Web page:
More about Temple Grandin:
  1. Dr. Temple Grandin – Bio - A Growing Culture  
  2. Temple Grandin: Biography 
  3. Temple Grandin Quotes - BrainyQuote 


Lori Holcomb said...

Once again a great post Azhar. Thanks for reminding me of Temple Grandin and her story. I watched the film about her life. She is truly an inspiration. You make several relevant connections to teaching.Plenty of food for thought.

Azhar Youssef said...

Dear Lori,
Thanks so much for passing by. This woman amazed me by her persistence and strong will. Students now badly need such great models to learn from how to excel and overcome challenges.

Best Regards!

Carole Fuller said...

Yes, I agree with you that helping our students with self-reflection, and understanding the best ways that they learn, is something valuable that we as teachers can help them with. I am working with several teachers at the moment on applying Learning Strategies theory in our classes, and a large part of that is helping students become more aware of which strategies they prefer. As Lori said, much food for thought!

Azhar Youssef said...

Dear Carole,
Thanks so much for your comment. Self-reflection or reflective thinking is really an important skill that we should introduce to the students. I know it is not an easy skill to learn, but as you know "Practice Makes Perfect". I congratulate you on training other teachers to use strategies with their students. It is one of the 21st century skills to teach students to be self-directed who are able to choose what matches their abilities and capabilities that we might not a ware of.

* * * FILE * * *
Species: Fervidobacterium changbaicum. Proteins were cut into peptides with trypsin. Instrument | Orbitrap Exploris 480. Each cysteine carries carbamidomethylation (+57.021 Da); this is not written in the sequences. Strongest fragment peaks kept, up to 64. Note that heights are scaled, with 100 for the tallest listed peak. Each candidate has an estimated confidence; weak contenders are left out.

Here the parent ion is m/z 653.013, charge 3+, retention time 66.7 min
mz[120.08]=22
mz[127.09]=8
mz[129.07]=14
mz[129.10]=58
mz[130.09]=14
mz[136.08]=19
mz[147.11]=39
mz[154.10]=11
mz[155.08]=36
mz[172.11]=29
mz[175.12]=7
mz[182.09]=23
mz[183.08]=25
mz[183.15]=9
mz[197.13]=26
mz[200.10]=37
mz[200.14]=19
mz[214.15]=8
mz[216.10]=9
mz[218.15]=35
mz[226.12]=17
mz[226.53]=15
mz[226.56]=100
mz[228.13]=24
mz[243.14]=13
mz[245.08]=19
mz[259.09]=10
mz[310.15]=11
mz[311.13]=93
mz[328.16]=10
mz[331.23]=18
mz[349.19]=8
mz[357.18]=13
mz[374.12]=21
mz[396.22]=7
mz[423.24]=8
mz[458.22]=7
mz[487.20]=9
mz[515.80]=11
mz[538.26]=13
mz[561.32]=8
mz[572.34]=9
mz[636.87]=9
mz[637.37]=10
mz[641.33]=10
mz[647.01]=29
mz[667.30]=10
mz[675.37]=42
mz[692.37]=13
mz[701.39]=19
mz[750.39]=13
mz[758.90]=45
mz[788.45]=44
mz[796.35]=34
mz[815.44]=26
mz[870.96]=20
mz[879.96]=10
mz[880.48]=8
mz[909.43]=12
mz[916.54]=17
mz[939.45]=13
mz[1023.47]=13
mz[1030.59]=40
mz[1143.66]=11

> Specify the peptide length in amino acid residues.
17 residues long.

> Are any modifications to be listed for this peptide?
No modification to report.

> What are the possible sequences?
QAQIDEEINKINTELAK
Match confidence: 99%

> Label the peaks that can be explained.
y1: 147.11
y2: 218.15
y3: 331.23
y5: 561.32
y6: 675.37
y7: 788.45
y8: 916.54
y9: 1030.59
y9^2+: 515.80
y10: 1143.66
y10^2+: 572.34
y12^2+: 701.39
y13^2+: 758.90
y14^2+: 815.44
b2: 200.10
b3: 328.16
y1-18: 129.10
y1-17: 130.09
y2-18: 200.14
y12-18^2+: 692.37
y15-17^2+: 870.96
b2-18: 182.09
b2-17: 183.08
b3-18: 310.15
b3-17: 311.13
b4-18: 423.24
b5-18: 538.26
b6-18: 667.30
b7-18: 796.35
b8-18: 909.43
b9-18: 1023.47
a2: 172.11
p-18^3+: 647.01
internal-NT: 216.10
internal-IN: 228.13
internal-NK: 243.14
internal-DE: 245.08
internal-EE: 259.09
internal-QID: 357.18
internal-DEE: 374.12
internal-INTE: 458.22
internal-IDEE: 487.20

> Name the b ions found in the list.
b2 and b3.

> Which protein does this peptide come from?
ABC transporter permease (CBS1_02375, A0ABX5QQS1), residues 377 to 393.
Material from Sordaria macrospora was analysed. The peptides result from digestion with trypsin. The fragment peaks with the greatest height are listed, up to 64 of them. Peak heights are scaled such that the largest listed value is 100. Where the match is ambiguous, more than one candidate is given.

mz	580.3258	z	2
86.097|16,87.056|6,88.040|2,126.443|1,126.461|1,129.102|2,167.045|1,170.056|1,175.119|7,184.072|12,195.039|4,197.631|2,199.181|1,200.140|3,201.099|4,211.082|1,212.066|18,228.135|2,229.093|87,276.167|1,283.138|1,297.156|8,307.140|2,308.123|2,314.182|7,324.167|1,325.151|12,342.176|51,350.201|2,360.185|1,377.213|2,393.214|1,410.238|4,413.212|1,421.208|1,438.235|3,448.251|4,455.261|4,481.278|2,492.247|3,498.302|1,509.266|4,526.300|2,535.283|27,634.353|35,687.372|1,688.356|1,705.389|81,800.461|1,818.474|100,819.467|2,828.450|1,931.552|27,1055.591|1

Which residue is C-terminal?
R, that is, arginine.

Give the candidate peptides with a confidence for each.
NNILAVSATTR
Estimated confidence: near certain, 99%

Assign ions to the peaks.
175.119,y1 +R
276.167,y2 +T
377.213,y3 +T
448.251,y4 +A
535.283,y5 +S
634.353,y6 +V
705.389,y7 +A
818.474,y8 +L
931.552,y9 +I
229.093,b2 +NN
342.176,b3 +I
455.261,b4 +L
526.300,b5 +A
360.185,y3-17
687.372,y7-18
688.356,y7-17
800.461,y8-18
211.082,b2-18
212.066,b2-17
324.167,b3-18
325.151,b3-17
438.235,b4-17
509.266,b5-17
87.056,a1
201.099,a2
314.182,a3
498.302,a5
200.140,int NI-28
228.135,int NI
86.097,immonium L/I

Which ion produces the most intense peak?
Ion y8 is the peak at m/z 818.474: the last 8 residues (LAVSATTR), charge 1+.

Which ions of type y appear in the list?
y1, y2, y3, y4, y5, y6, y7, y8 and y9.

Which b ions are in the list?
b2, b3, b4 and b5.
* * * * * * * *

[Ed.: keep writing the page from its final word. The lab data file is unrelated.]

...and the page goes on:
All the best!

Neuroscience and Education said...

Great post Azhar!!!You made very interesting observations on Temple Grandin's life. I also agree that those "ingredients" such as the role of parents and teachers are fundamental.
Getting to know our students brains and feelings seems to be the key!!!!

Azhar Youssef said...

Dear Marta,
Thanks so much for visiting my blog. Yes, I strongly agree that we have to well know our students' potential and how their brains work before we start teaching them. This information will help us to create an optimal learning environment for them to learn better.

Happy to be part of this session!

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Azhar Youssef said...

Thanks so much for your nice comment and encouragement. This theme is completely free. I just played with the colors and fonts available. Google is always a great choice for most people.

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Mary H said...

Your post shows thoughtfulness and reflection, and gives readers plenty to consider. It has been a pleasure learning about the brain with you during this session!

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Lori Fredenberg said...

Thanks for this bit on Temple Grandin, a woman of remarkable talents. She has been on my radar for many years.

Azhar Youssef said...

Dear Mary,
Thanks so much for your great session. It will be a starting point for me to integrate some of the Neuroscience principles into my teaching in the coming lessons.

Azhar Youssef said...

Thanks so much Lori for dropping by. Actually, Temple Gradin is a new topic for me. I consider her as a model for me and other teachers to follow. How is Diffimooc? I couldn't complete it because I have many things to do at the same time.

I'm looking forward to hearing from you!
Best Regards!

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Azhar Youssef said...

Thanks so much for your encouraging words. I'm so happy to know that you like reading my posts.

Best Regards!